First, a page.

The Roomba Variants

The Roomba Variants 1

 

by Dave Petraglia

Goomba travels the dance floors of Italian weddings, accepting gift checks through a slot on top. Notes the guest’s name and the number of zeroes in the amount. Then, somebody could either have a good time or get their ankle broke. It could happen. I’m just sayin’.

Assumeba keeps people from jumping to conclusions. Deployed in courthouses, it blocks the exits of jury boxes if the sworn have reached verdicts prematurely. Has special rubber wheels to help grip the slippery slope of illogical reasoning. Ejects copies of the judge’s revised instructions to the jury, when needed, from a slot on top.

Bloomba was a secret droid employed by the New York City Police Department during the tenure of Michael Bloomberg. Funded by Hizzoner himself, Bloombas patrolled the streets of the Five Boroughs, seeking any discarded soda cups larger than 16 oz., or any containers yielding remnants of infant formula. The bots would send the GPS coordinates to headquarters and cordon off the area until officers responded.

Doomba owners who play the online game Doom follow this robot during its cleaning chores, hoping for clues to movements through the 8+1 levels of Phobos, Deimos and Hell. Doombas are easily networked for multiplayer engagements.  Deathmatch Mode is supported with the addition of Swiffer WetJet Power Pads for cleaning up blood.

Lumumba roams the countryside of the Congo, gathering from the ground the splinters of the violated young bones of the country’s first elected, and promptly assassinated Prime Minister, along with scraps of the dashed early hopes of Pan-Africanism. Powered by the memories of the complicity of the Belgian, American, and British governments and the lesson of Cold War hysteria.

The Roomba Variants 2

Toomba was interred with Royals in ancient Egypt. The device was powered by 50 large scarab beetles pushing the unit’s dung-ball wheels in the manner the insect’s god Khepera pushed the sun and moon across the sky. It was believed to vacuum up the clouds from the day and the stars from the night to comfort and illuminate the spirits of the nobles on their journeys through the Afterlife.

Roombaba differs from a Roomba only in that it is soaked in rum. It’s central to a party game in which contestants chase after the robot on all fours, licking the pastry-filled center of the device. The individual efforts are timed, with points deducted for collisions with furniture.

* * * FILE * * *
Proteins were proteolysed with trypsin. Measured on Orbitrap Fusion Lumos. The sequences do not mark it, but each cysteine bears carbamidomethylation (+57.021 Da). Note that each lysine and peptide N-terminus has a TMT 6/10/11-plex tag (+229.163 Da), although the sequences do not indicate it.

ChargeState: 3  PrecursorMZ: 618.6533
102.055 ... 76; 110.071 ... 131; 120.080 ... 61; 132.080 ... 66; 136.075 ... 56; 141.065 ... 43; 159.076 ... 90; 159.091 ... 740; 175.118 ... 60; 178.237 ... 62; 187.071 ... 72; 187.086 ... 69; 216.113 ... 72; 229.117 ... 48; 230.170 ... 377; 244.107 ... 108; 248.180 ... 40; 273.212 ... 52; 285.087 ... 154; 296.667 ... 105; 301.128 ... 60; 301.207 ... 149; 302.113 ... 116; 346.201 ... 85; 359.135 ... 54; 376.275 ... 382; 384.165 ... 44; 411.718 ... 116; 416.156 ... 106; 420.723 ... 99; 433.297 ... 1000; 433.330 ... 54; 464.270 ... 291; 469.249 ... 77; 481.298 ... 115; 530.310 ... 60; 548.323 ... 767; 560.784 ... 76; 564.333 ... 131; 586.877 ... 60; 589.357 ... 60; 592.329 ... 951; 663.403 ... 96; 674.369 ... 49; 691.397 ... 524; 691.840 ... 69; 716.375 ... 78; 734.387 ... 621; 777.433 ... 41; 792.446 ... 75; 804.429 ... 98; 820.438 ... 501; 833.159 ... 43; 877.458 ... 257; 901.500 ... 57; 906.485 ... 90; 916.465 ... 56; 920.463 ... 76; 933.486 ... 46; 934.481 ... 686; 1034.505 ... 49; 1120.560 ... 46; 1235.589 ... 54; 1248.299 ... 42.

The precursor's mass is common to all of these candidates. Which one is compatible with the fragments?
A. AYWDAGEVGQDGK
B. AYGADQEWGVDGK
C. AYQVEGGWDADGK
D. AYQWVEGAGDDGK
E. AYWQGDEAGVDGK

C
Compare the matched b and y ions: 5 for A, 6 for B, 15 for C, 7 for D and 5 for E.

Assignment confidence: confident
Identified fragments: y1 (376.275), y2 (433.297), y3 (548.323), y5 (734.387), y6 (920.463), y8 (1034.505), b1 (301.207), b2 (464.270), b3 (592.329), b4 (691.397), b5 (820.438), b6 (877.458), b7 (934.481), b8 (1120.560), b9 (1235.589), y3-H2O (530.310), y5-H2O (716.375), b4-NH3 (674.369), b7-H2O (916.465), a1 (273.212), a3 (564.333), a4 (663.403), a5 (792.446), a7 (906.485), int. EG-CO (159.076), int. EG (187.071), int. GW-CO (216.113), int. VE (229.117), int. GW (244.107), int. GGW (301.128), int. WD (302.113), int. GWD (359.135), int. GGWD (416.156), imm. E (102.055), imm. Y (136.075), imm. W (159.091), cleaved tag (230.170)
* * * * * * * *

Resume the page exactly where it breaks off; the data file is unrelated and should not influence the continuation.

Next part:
Sis-Boom-Bah was a 19th century steam-powered band of robotic musicians, their (very loud) melodies variations on the popular cheerleading chant of the day: ‘sis’ (skyrocket flight), ‘boom’ (airburst) and ‘ah!’(crowd reaction). They were added as the finale to street parades during 4th of July celebrations, but were quickly banned for terrifying draft horses and flattening cakes baking in ovens along the route.

Bazoomba is the exploitive, crass street name for a fruit and vegetable-cleaning robot whose funnel-shaped vacuum attachment is used, against the advice of the manufacturer, to enlarge aspects of human anatomy.

Nomdeplumeba is a robot that senses gender-specific marketing hazards and assigns pen names to authors seeking to conceal their identities. A female bot, it’s actually marketed under the pseudonym “N.D.Ploomba’. Endorsed by the estate of Dr. Seuss, the George Eliot Foundation, and J.K. Rowling.

Vroomba travels the floorspace of airline flight simulators. Synchronized with the throttle controls, makes a ‘vrooom, vrooom’ sound with the aid of synthetic lips to add realism to the experience for pilots-in-training.

(Graphics by the author)

 

 

Dave Petraglia lives to document the contradictions, the dualities, the yin-yang of the complexities of modern and ancient life, and discover daily new ways to prepare black-eyed peas. His blog is www.drowningbook.com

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